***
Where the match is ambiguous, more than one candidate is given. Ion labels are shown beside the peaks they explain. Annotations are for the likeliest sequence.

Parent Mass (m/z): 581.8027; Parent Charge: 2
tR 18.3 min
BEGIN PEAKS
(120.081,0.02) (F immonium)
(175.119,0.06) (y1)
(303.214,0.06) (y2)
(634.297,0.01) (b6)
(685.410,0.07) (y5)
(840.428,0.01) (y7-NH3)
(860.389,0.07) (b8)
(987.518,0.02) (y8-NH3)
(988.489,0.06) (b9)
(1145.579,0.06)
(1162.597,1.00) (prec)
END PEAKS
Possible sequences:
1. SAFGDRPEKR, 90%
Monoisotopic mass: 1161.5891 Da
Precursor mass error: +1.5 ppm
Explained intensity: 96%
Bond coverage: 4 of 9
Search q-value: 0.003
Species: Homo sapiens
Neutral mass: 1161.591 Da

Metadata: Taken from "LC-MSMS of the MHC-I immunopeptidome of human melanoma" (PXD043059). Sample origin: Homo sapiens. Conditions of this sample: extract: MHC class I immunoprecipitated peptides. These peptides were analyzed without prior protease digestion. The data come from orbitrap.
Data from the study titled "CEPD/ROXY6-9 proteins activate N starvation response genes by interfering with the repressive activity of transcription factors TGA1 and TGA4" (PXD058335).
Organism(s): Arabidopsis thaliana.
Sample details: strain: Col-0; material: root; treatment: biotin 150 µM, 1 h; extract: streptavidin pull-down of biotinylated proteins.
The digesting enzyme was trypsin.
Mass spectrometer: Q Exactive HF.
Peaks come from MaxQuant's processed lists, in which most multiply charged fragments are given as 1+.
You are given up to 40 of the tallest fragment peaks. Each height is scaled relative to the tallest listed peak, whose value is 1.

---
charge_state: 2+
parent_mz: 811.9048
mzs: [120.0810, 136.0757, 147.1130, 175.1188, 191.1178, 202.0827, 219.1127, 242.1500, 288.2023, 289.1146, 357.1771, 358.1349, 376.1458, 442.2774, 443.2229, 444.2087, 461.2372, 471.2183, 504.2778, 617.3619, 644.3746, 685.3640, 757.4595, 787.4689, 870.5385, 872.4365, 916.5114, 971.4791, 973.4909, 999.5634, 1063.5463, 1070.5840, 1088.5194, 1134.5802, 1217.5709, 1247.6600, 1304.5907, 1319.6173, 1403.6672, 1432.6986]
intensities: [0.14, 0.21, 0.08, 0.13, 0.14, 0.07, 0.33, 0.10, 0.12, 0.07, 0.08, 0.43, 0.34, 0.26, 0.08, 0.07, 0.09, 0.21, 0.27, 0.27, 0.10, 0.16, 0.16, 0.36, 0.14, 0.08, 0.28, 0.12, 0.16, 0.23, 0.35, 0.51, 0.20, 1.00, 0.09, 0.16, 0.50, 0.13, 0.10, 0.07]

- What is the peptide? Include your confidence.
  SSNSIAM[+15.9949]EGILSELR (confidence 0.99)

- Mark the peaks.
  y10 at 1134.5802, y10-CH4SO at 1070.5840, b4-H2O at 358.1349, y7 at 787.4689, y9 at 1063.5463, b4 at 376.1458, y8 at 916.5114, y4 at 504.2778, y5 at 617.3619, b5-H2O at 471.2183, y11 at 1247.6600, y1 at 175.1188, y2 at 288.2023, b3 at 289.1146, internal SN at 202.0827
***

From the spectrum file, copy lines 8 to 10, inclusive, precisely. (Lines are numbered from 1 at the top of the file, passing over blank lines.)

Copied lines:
(634.297,0.01) (b6)
(685.410,0.07) (y5)
(840.428,0.01) (y7-NH3)